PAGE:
A painter and his wife have received a $3.4 million settlement in an accident in which he fell more than 20 feet, suffering multiple leg fractures that have yet to fully heal.
Kirk Sauer, 28, of Northeast Philadelphia, had sued on grounds of products liability and negligence. The suit, which named five defendants, sought damages for medical bills, loss of potential earnings, pain, and suffering, loss of life’s pleasures, and loss of consortium for his wife. He was represented by Robert Mongeluzzi and David Kwass of Saltz Mongeluzzi & Bendesky. Mongeluzzi handled the products liability side of the case while Kwass, an associate with the firm, dealt with the negligence issues.
No trial date in front of Philadelphia Common Pleas Judge Allan Tereshko had been set, and Mongeluzzi said mediator Ronald Scherr had worked for months to bring the two sides together.
The accident occurred on May 20, 1998, when Sauer was working at a construction site in Malvern. He was injured when the scissor lift – a motorized scaffolding – he was riding tipped over. One of the lift’s wheels fell into a hole, causing Sauer to fall.
Mongeluzzi and Kwass argued that the scissor lift lacked a safety device that has been available since 1983 to prevent tip-over accidents and that the general contractor, despite knowing of the hidden floor hole, failed to cover it
The plaintiffs also charged that the leasing company, Austino’s Lift Trucks, and the company that lent the lift to Sauer’s employer, Voegele Mechanical Inc., were liable for providing a defective product. The manufacturer, Time Manufacturing, was also named in the suit
Sauer was a union painter working for M. Schnoll & Sons at commercial and industrial sites. The day of the accident, Sauer was working at the Cedar Hollow construction site, using a Time Condor scissor lift to paint the atrium of a new building.
Mongeluzzi said the atrium was a concrete slab with numerous cutouts where planters would eventually be placed. The day before the accident Mongeluzzi said, the general contractor, L.E Driscoll, held a safety meeting where it was specifically indicated that planter holes presented falling and dipping hazards for workers and needed to be securely covered.
Although Driscoll assigned one of its employees to cover the holes, he failed to secure the plywood sheets to the floor or mark the sheets with words of warning as required by guidelines of the U.S. Occupational Safety and Health Administration, Mongeluzzi said.
Driscoll contended that it decided not to secure the plywood sheets at the request of the tile subcontractor, Holzhauer Tile Co., that was working on the floor. Mongeluzzi said Holzhauer officials denied that allegation.
As for the products liability side of the case, Mongeluzzi said the safety device, called “pothole protection,” works by reducing the ground clearance of the scissor lift automatically when the platform on the lift is elevated. The device allows two bars, one on the left side and one on the right side, to drop between the front and rear wheels.
Mongeluzzi said various types of these devices have been in use and that while the case was ongoing, Time officials admitted that they were aware of them but chose not to incorporate them into their own scissor lifts until the 2000 model year.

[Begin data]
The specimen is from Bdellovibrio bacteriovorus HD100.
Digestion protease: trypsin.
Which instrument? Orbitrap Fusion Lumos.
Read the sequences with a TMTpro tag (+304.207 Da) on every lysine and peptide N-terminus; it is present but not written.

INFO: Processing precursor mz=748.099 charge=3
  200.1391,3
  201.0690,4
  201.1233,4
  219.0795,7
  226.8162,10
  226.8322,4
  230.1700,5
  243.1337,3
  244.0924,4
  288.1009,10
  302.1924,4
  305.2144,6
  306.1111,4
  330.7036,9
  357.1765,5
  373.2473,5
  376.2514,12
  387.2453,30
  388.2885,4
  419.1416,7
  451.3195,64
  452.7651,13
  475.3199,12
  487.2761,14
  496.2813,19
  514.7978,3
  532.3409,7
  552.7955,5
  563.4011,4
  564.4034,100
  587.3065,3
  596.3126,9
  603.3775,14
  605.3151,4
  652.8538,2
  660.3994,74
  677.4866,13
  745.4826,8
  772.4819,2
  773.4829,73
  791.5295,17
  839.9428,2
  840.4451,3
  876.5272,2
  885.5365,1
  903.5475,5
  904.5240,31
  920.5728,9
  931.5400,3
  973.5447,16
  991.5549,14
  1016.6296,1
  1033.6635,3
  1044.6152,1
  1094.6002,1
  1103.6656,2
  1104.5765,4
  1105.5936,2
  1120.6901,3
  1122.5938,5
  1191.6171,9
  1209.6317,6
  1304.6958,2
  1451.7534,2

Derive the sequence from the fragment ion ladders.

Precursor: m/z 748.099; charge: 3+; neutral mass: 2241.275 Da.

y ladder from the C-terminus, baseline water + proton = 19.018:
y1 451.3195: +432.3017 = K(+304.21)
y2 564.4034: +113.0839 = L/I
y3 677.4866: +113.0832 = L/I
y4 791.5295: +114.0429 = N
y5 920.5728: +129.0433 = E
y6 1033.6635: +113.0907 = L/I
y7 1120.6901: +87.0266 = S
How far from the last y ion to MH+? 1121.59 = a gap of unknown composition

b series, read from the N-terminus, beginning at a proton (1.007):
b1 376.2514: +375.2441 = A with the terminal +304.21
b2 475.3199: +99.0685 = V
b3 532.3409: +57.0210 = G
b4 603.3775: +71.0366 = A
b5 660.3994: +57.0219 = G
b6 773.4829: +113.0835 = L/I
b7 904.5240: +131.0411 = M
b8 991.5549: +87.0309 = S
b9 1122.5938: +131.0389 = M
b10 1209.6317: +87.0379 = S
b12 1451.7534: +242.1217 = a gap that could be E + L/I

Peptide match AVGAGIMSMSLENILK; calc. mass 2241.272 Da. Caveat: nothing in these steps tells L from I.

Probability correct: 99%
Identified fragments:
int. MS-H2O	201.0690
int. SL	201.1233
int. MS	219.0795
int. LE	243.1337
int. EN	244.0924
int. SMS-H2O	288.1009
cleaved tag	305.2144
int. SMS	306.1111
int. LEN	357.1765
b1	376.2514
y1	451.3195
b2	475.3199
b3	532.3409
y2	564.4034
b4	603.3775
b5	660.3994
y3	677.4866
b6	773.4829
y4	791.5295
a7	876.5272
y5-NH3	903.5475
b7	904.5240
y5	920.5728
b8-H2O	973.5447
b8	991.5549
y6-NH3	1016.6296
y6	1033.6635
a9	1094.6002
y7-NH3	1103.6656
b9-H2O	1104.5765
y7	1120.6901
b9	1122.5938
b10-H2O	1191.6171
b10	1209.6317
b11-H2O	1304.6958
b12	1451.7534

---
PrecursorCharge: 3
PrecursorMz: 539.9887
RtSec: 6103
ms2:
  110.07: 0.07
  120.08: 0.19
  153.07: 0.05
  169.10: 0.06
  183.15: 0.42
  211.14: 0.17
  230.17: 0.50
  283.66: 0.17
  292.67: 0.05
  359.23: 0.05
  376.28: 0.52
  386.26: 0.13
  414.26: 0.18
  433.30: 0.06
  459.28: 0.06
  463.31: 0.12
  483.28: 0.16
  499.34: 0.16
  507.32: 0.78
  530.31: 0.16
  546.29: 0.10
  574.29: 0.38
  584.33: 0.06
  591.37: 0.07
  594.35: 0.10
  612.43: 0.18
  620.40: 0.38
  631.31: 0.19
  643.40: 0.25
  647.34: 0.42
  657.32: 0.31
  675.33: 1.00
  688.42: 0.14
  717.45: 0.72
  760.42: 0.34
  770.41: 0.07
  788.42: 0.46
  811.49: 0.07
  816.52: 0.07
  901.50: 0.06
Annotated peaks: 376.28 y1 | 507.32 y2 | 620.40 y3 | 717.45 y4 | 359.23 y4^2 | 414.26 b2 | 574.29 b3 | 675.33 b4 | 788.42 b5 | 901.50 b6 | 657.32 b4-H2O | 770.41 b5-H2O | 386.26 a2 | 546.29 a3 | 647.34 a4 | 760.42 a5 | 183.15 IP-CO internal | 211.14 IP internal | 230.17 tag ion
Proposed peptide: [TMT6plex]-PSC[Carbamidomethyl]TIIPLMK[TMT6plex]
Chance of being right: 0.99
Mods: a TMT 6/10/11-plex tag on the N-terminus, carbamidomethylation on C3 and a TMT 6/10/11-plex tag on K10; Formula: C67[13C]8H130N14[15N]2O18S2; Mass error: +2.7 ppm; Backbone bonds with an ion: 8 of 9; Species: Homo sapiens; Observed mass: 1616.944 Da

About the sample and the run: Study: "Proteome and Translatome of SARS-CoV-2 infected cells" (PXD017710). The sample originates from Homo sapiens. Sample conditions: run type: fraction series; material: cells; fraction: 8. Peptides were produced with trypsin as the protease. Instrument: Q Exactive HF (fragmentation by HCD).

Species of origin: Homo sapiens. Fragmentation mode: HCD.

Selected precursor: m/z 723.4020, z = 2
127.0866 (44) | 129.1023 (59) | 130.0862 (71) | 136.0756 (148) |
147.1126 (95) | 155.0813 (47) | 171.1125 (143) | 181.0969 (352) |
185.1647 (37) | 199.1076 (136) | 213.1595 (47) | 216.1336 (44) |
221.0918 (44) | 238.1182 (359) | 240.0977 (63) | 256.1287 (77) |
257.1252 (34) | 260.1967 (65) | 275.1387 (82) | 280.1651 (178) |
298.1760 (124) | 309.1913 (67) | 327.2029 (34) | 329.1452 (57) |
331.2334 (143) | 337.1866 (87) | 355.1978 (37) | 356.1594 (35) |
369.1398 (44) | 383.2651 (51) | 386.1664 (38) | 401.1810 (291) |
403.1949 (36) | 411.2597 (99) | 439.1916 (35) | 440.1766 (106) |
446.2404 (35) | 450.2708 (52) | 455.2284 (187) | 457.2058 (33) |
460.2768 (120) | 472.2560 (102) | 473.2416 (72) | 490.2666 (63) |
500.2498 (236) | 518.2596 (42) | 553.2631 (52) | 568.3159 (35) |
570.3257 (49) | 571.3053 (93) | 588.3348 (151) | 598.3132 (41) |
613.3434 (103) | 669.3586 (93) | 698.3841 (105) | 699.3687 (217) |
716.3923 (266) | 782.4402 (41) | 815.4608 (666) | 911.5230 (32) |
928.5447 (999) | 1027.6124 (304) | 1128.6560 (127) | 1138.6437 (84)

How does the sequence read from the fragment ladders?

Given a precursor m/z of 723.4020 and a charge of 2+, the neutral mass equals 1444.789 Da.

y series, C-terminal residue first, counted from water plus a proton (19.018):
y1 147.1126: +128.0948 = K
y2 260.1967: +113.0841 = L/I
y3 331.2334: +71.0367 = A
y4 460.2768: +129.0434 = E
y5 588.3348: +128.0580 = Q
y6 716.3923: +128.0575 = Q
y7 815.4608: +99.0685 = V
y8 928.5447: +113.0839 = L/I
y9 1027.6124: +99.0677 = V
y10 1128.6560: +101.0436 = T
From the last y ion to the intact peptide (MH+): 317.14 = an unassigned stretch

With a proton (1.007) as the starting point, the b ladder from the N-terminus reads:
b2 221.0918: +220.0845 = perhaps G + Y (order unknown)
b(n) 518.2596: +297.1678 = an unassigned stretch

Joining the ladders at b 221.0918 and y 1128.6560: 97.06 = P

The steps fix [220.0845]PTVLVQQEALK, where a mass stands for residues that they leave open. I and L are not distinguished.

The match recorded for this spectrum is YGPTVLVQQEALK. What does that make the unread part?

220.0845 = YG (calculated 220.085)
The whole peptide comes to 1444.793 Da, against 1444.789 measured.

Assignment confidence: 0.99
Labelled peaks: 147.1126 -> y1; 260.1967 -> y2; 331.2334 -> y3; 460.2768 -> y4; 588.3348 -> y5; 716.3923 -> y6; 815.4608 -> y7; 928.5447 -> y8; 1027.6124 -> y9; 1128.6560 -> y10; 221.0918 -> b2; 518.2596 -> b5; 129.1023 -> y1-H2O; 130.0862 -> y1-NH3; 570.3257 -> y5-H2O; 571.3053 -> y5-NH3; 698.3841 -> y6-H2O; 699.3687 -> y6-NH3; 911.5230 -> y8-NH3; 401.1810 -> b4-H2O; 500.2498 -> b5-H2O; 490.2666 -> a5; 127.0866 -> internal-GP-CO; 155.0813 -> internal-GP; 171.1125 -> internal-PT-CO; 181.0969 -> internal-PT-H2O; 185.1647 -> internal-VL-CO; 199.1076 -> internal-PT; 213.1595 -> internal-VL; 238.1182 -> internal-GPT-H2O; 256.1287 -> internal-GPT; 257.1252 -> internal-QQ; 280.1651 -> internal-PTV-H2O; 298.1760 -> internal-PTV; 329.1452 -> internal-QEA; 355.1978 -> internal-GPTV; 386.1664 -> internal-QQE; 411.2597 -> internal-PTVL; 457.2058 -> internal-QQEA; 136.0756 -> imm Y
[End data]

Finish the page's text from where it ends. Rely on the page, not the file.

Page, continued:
Mongeluzzi said he and Kwass effectively eliminated possible defenses down to causation in an effort to force a settlement. One defense in scissor lift cases is that the lift without the safety device met with codes established by the American National Standards Institute. But Mongeluzzi said that was inadmissible in Pennsylvania because the issue, in this case, centered on the product itself.
“Eliminating the possible defenses was one of the keys, along with two great expert witnesses and the factual discovery,” Mongeluzzi said.
Sauer suffered multiple leg fractures. After surgery and rehabilitation, his right ankle remained painful and unstable and required fusion surgery in February. His lawyers also say he suffers residual effects from head injuries as well as bouts with depression. Because of the injuries, Mongeluzzi said, his client is worried about his ability to support his wife and two small children.
Mongeluzzi said he had two key plaintiff witnesses lined up, including a technical director for a leading scissor lift manufacturer who was ready to testify that his company had been using the protective device since 1987. A carpenter was prepared to testify that the cutouts on the atrium floor presented a hazard and an OSHA violation.
Time was represented by Bruce Duffield and Edward Gibbons of Chicago’s Lord Bissell & Brook. L.E Driscoll was represented by James Donahue of White & Williams, and Austino’s Lift Trucks was represented by Edward McGinn of Marshal] Dennehey Warner Coleman & Goggin. Voegele Mechanical was represented by Joel Fishbein of Bennett Bricklin & Saltzburg, and Holzhauer was represented by Marc Myers of DiDomenicis Myers & Liero.
Mongeluzzi said that he did not know how much each defendant had agreed to pay and that Scherr had asked the plaintiff attorneys to let him sort out that issue.